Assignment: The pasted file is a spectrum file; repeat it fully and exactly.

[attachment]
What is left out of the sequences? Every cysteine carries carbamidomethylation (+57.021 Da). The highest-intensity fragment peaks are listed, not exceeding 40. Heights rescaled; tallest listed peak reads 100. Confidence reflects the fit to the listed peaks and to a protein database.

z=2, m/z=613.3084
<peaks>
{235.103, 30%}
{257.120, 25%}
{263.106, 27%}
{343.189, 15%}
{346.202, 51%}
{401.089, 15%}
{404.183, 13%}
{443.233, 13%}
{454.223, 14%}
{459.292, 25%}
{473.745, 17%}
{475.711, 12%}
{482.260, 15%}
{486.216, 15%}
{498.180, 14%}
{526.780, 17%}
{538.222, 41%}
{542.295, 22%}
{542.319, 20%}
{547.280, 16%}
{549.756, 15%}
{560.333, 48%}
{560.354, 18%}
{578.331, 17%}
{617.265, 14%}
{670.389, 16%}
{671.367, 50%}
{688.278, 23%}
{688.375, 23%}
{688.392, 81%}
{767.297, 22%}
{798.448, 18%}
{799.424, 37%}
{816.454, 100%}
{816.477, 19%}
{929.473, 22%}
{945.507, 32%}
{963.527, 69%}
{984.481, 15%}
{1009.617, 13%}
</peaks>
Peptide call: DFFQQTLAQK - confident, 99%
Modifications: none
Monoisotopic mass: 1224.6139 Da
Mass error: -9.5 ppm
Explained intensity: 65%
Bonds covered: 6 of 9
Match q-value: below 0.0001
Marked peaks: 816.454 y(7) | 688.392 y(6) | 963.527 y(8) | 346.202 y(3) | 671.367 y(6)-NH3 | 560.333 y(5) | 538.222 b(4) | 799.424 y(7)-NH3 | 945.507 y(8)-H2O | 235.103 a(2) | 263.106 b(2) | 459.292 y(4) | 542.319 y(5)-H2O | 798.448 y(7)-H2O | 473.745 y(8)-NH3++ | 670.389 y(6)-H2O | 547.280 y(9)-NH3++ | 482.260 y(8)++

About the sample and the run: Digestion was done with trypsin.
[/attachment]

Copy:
What is left out of the sequences? Every cysteine carries carbamidomethylation (+57.021 Da). The highest-intensity fragment peaks are listed, not exceeding 40. Heights rescaled; tallest listed peak reads 100. Confidence reflects the fit to the listed peaks and to a protein database.

z=2, m/z=613.3084
<peaks>
{235.103, 30%}
{257.120, 25%}
{263.106, 27%}
{343.189, 15%}
{346.202, 51%}
{401.089, 15%}
{404.183, 13%}
{443.233, 13%}
{454.223, 14%}
{459.292, 25%}
{473.745, 17%}
{475.711, 12%}
{482.260, 15%}
{486.216, 15%}
{498.180, 14%}
{526.780, 17%}
{538.222, 41%}
{542.295, 22%}
{542.319, 20%}
{547.280, 16%}
{549.756, 15%}
{560.333, 48%}
{560.354, 18%}
{578.331, 17%}
{617.265, 14%}
{670.389, 16%}
{671.367, 50%}
{688.278, 23%}
{688.375, 23%}
{688.392, 81%}
{767.297, 22%}
{798.448, 18%}
{799.424, 37%}
{816.454, 100%}
{816.477, 19%}
{929.473, 22%}
{945.507, 32%}
{963.527, 69%}
{984.481, 15%}
{1009.617, 13%}
</peaks>
Peptide call: DFFQQTLAQK - confident, 99%
Modifications: none
Monoisotopic mass: 1224.6139 Da
Mass error: -9.5 ppm
Explained intensity: 65%
Bonds covered: 6 of 9
Match q-value: below 0.0001
Marked peaks: 816.454 y(7) | 688.392 y(6) | 963.527 y(8) | 346.202 y(3) | 671.367 y(6)-NH3 | 560.333 y(5) | 538.222 b(4) | 799.424 y(7)-NH3 | 945.507 y(8)-H2O | 235.103 a(2) | 263.106 b(2) | 459.292 y(4) | 542.319 y(5)-H2O | 798.448 y(7)-H2O | 473.745 y(8)-NH3++ | 670.389 y(6)-H2O | 547.280 y(9)-NH3++ | 482.260 y(8)++

About the sample and the run: Digestion was done with trypsin.